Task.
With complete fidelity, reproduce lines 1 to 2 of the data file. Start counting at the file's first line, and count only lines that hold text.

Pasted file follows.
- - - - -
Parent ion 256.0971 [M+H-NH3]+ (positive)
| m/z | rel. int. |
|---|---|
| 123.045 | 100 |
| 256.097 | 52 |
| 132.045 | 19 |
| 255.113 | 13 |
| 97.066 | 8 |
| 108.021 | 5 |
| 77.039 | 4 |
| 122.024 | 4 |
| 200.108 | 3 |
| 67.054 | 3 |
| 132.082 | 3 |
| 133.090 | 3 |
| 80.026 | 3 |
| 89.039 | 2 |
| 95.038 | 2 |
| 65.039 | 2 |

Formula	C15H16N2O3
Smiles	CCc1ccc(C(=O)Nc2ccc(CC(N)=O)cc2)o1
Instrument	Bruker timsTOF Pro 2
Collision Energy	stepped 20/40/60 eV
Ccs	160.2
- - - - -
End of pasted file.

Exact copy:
Parent ion 256.0971 [M+H-NH3]+ (positive)
| m/z | rel. int. |